SO: Yes, he mentioned that – because of the violence in what is now KwaZulu-Natal.
MG: That’s right. And there was the whole issue of hidden force within the security services – what were they called? The ‘Third Force’. They were doing train massacres and provoking all sorts of trouble in the mining hostels. Mandela was telling de Klerk [that], “It’s your people who are doing it. You’ve got to get them under control.”
MG: And de Klerk was denying it, saying, “It’s not us.” He later admitted in his book, The Last Trek, that it was so.
SO: In his memoirs, he admitted that there was a rogue element within the security forces, and the extent to which he was not in control.
SO: I have interviewed Dave Steward, who helped de Klerk write his memoirs. It seems that the South African government was a dysfunctional state by this point.
MG: Yes, I think so. There were pretty terrible things happening, and Mandela was threatening to suspend the negotiations. So, I think at those times, Chief Anyaoku was always not too far away, making himself available as the voice of the Commonwealth, on behalf of Commonwealth leaders. At that time, the Secretary General – whether it was Ramphal or the Chief – spoke on behalf of Commonwealth leaders, and that was accepted.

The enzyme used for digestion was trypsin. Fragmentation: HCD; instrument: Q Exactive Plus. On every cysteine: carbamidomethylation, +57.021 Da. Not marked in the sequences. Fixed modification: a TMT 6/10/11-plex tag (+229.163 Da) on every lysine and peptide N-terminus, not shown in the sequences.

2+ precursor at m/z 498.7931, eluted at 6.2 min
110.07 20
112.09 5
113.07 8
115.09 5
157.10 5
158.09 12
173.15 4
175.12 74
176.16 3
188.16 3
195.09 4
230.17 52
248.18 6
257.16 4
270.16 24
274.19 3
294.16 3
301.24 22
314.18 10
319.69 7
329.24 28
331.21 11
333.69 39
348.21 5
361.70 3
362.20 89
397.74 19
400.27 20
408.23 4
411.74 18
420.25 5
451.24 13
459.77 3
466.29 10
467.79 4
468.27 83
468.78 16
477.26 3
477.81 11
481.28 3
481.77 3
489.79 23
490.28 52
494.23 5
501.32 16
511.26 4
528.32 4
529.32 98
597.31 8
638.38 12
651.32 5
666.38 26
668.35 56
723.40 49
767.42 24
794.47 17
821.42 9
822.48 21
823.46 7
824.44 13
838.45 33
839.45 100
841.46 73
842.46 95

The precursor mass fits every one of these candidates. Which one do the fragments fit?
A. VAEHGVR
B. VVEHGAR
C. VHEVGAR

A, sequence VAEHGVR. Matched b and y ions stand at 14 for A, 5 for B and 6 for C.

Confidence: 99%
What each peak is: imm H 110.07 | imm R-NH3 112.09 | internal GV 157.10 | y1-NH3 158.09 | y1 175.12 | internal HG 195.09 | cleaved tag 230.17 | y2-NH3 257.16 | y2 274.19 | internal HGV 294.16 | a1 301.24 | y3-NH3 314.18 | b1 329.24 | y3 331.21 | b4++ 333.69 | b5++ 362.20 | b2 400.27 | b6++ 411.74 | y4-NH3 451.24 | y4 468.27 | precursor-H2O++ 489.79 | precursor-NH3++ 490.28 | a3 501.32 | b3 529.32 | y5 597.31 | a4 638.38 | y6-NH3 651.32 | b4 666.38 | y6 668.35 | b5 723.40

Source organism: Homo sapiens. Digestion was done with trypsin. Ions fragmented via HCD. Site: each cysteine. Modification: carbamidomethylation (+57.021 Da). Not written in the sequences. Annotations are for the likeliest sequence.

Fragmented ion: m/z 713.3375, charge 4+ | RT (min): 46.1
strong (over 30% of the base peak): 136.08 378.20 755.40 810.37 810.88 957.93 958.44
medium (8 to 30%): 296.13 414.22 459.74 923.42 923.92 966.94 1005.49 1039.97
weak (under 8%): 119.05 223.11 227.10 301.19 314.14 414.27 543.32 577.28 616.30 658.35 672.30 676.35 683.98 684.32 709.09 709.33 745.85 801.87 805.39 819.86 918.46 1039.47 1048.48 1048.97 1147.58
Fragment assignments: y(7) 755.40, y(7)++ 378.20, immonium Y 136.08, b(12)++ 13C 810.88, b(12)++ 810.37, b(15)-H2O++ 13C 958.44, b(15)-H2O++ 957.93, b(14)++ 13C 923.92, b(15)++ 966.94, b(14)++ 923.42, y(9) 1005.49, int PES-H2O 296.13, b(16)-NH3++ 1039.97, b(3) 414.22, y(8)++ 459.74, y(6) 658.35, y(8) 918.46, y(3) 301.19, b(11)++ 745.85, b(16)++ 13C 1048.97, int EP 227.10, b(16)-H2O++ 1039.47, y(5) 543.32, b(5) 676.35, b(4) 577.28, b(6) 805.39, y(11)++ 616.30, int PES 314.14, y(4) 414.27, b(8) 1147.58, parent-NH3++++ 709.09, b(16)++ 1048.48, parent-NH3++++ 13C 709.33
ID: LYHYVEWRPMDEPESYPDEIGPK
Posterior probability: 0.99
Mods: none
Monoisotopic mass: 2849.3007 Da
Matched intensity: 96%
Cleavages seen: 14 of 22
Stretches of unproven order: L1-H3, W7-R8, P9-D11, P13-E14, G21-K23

SO: So, it was the degree to which they were the spokesperson of the Commonwealth, rather than individual Commonwealth countries having bilateral relations with South Africa.
SO: Douglas Hurd, the British Foreign Secretary at the time, was interesting about that. He said, “I didn’t need the Commonwealth Secretary General to pick up the phone to talk to Pik Botha.”
MG: No, that’s correct, and nor did Bob Hawke. But I think what I’m saying is [that], whenever Chief spoke – and Ramphal before him – they considered that they were speaking on behalf of a Commonwealth position, on the basis of policy that had been determined at CHOGMs and in other Commonwealth fora.
SO: Max, how much were you personally involved in trying to deal with the violence and the conflict mediation down in KwaZulu-Natal, between local factions of the ANC and local factions of Inkatha? Because that’s where the violence was particularly acute.
MG: That’s right. Well, I was involved, but the person who was probably most involved was Moses Anafu. I recall that Moses and I – under instructions from Chief – once went to visit Chief Buthelezi of Inkatha at his home in Ulundi, in Natal. I addressed the Parliament, as I recall, and I was a little nervous because Gareth Evans had been there a week or two before and had been booed and reportedly spat at. He apparently said he was never going back! Anyway, we were treated quite well. They didn’t spit at us! But that was part of the Commonwealth seeking to come in from a different angle. We went there on the authority of the Secretary General to talk to Buthelezi. It was all part of a grand effort to bring him into the electoral process, which he eventually did. To what extent the Commonwealth can claim any credit, I don’t know.